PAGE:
I just realized what got me so hooked on Castles. Every single track has its own life, a fundamentally different substance. Still, they are all very finished and polished to near perfection. Thought out. Even better, they all make sense together. I would call this ‘horizontal integration’. There is also vertical integration. From the smallest shaped noise and micro-patterned percussion, up to the dynamic of the album played from front to back (and the basement, as you will find out below), nebulo’s craftsmanship shows on any level. Before the specifics, hit play, then read on.
Nebulo’s Castles, released on 29, October on Hymen Records (who calls their label Hymen, anyways?) was a new artist discovery for me. Nebulo, AKA Thomas Pijols, certainly is not new to his craft. The French producer has, over the course of years, released several, stylistically highly varied and highly experimental works (as far as I could tell from interview reading and exploratory listening online). His repertoire has covered many styles that I currently find intriguing and enjoyable. This album is their grand synthesis, and thus an automatic like for me. However, each of these styles is close to inaccessible to the general listener, I believe – but Castles pulls off the trick to package them more generally digestible, without watering any of it down.
ORPHX style harsh dance/industrial noise (ORPHX by themselves are already ingenious genre-breakers) shine through on many corners. Though, where ORPHX give themselves into blissful abandon, Castles always reserves a life line back to a lighter, more rational and controlled place.
There is also massive, massive use of synthesizer. One great recent example of synth in purist form is Norwell’s Harmonia on box records. Harmonia sounds like a good album created from an obsession with a device and an ultimately rigid stylistic frame of reference. Castles non-dogmatically utilizes the same device with impressive efficacy and admirable integration with more contemporary, multi-layered noise surfaces, peppered, punchy beats, and unapologetically dynamic song structures.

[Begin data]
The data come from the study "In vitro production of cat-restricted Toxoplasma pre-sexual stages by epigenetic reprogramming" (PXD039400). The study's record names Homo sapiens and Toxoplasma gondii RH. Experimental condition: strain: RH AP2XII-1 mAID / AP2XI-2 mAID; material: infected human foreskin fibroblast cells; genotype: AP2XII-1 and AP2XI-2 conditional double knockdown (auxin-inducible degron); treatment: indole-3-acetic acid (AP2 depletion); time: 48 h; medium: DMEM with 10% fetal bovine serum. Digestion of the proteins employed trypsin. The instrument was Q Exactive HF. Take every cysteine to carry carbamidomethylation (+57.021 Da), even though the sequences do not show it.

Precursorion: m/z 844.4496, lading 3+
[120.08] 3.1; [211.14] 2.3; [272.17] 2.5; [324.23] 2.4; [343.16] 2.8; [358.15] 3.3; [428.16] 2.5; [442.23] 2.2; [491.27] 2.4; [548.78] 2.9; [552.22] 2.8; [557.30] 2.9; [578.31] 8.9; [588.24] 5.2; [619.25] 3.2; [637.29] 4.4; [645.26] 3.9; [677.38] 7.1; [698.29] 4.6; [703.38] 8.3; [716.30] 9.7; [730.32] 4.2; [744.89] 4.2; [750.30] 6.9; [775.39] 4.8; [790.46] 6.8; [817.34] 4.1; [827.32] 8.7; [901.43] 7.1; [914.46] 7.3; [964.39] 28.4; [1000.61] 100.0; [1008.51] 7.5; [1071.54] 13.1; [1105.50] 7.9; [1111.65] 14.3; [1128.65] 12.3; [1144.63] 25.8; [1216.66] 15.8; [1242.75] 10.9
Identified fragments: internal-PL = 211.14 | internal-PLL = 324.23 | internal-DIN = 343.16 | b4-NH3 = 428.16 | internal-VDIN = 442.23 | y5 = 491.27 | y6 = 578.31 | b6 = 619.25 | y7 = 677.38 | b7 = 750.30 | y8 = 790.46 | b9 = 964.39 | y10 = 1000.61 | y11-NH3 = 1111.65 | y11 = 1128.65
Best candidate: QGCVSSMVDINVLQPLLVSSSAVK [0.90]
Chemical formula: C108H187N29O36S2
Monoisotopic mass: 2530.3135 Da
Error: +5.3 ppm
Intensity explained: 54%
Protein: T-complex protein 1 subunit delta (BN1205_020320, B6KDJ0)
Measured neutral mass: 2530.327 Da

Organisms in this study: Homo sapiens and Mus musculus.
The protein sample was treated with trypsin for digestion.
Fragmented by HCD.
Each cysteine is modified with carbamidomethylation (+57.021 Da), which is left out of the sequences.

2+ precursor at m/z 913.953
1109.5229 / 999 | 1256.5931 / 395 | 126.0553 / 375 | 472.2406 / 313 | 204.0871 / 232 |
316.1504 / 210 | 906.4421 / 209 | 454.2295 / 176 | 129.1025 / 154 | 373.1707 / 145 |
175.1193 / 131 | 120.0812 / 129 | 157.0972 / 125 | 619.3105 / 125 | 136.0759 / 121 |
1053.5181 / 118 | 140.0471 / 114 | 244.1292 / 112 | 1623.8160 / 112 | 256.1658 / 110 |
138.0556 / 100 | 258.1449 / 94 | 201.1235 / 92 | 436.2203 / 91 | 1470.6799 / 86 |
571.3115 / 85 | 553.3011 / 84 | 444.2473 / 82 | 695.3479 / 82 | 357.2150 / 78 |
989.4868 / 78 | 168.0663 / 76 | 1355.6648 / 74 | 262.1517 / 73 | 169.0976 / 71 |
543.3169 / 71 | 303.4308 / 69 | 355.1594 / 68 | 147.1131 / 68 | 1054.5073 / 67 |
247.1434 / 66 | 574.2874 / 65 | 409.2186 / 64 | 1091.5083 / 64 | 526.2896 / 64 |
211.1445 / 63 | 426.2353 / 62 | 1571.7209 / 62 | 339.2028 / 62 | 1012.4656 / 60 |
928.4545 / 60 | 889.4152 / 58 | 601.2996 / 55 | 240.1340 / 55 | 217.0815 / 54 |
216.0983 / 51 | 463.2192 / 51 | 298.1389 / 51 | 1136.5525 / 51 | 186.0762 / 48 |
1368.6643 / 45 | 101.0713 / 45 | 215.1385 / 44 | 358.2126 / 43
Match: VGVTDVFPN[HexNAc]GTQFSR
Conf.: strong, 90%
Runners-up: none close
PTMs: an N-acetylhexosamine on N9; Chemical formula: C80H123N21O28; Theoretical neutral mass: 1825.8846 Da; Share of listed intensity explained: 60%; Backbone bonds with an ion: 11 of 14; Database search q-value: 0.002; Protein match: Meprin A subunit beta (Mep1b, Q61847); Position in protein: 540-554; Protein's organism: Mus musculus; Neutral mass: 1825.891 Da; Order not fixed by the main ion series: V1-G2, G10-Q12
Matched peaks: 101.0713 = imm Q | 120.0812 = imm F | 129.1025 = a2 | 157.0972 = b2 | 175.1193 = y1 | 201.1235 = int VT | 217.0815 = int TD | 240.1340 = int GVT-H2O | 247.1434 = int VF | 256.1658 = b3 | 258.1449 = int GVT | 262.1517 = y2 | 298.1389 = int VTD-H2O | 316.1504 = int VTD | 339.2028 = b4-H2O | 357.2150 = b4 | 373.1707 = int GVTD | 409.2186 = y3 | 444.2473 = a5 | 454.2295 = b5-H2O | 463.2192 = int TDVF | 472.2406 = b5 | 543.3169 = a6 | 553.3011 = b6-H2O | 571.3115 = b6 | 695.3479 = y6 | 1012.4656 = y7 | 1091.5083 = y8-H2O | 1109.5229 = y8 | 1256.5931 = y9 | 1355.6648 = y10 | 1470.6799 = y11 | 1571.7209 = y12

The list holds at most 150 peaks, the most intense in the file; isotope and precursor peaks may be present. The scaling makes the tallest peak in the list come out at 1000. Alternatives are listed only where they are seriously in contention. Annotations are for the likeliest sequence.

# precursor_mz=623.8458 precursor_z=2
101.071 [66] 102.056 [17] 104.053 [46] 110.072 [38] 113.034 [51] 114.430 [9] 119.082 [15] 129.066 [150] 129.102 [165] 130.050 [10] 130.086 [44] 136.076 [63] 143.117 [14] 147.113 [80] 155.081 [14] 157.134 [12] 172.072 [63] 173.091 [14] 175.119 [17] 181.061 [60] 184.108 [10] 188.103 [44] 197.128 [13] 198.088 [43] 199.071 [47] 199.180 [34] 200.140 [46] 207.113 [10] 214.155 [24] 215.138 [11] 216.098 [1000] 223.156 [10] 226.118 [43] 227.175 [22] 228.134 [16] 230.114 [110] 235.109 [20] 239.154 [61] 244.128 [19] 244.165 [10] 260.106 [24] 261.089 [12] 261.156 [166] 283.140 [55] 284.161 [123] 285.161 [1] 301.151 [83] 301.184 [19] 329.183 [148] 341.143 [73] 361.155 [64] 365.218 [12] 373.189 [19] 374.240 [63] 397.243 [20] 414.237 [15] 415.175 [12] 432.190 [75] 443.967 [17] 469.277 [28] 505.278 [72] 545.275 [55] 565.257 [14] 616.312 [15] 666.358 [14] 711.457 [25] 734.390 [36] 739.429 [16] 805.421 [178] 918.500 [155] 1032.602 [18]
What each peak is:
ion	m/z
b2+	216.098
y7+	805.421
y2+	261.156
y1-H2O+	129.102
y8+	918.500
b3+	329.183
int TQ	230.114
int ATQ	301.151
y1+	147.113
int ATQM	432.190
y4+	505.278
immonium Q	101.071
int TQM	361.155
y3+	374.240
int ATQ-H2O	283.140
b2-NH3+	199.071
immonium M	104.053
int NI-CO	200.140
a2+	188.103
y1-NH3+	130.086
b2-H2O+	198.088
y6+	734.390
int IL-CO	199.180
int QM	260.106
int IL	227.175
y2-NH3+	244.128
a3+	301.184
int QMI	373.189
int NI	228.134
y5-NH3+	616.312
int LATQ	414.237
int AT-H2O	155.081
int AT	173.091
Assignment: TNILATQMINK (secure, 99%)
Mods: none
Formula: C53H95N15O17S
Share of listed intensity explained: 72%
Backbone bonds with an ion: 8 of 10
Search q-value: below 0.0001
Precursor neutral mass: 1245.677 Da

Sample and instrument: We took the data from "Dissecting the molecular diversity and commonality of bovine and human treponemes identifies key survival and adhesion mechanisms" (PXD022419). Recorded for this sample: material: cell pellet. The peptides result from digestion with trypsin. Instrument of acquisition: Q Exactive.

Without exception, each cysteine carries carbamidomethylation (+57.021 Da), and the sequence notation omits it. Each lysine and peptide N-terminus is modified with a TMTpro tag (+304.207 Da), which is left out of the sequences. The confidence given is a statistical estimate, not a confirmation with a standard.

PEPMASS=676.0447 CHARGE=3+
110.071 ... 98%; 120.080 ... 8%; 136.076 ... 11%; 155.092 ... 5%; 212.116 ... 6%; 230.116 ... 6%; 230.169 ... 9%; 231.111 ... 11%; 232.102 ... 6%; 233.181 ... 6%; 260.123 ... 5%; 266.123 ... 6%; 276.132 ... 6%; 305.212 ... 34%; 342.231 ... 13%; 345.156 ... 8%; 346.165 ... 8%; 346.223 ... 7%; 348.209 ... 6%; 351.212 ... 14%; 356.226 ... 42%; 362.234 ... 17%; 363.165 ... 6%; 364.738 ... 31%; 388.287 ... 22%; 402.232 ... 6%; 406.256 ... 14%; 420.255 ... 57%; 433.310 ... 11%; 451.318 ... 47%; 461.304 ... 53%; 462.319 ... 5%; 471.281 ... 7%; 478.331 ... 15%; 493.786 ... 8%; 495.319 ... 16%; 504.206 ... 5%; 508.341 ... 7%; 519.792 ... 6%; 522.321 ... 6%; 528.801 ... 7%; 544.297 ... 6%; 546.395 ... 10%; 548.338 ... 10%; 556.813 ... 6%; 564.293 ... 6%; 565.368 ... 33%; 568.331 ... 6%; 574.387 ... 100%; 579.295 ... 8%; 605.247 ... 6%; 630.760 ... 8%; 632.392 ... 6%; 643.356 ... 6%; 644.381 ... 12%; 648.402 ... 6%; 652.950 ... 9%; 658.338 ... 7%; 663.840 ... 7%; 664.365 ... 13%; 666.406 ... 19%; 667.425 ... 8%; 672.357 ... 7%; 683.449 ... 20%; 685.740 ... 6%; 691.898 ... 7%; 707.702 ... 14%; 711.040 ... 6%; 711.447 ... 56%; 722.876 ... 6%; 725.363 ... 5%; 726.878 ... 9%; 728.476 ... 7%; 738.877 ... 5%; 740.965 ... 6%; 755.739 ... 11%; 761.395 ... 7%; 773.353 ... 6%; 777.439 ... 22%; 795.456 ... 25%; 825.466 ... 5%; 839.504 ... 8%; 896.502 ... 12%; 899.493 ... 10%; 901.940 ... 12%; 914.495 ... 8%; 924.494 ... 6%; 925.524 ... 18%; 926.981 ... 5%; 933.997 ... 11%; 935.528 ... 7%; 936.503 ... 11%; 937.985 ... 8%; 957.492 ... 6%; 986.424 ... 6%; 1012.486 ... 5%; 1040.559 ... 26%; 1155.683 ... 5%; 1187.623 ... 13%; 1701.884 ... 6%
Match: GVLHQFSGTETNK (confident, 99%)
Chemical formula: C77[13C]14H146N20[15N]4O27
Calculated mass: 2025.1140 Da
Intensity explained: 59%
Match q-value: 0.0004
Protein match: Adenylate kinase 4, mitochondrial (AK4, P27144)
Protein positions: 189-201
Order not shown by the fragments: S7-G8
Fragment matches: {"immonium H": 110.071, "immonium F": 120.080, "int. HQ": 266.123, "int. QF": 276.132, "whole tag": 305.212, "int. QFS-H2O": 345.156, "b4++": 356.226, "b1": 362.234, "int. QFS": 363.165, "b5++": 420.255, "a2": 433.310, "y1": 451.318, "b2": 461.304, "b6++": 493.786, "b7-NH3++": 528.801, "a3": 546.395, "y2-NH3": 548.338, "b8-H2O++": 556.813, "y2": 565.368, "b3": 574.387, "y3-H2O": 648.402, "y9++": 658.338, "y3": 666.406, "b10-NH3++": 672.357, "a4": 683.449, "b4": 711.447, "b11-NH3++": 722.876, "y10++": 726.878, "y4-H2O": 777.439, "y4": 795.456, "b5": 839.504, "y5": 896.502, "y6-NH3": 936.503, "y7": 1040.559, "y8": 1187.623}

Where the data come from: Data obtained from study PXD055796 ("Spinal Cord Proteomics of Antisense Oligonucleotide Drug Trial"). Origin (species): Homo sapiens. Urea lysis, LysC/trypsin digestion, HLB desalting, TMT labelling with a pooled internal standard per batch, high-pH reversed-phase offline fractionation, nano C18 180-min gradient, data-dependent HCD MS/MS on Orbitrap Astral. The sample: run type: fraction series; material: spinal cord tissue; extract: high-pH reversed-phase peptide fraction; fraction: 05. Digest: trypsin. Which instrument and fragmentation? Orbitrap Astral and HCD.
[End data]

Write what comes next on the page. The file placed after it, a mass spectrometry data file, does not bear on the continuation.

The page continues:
One reason this review took as long as it did is the waiting time for the vinyl to arrive from the ant-zen mail order (nothing exceptionally long for trans-atlantic shipping). Let me say that it was worth it. The LP arrives in a stylish gray-black sleeve with custom-made stamps (yes, these things we used to send letters), bearing the floor layout of – you guessed it – castles. Great detail, makes me wonder if someone else now has other floorplans, as it really seems the stamps have been ripped from a bigger sheet. Also, there is a poster, a postcard, and an MP3 download link for the album AND AN ADDITIONAL EP (called Basements) that accompanies the album release. The poster and postcard have the same intriguing floorplan theme as the front stamps, which makes me feel I have to reference the cover designer, who appears simply as ‘salt’ in the credits. The Basements EP, in nebulo’s own description, should be the counterpart of the neatly polished and well-arranged tracks on castles. Sort of a darker, deeper, more brooding under-pinning of the very minute, polished, and articulate work on Castles itself. It makes sense when you listen. The EP also contains my favorite in the whole release, Training, the very last track of it all. It is, in my opinion, achieving the most powerful, moving, and elegant synthesis of above-mentioned styles, eschews the usual clear-cut song structure in favor of a more kosmische (that’s PC for ‘Krautrock’, okay?) build-decay rolling right over you, but still pulls it all together perfectly on first listen.
Let’s sum up. With Castles, nebulo gives us a generous serving of his craftmanship, and shows no fear of mixing confrontational noise, broadsides of synth, driving dancefloor beats, and melodic lines in the mix with catchy, pop song structures. For once, I also would not be afraid playing my more extreme tastes in electronic music out to anyone who has even the least interest in well-done audio creation. For most of the styles quoted above and referenced on Castles, I usually would be.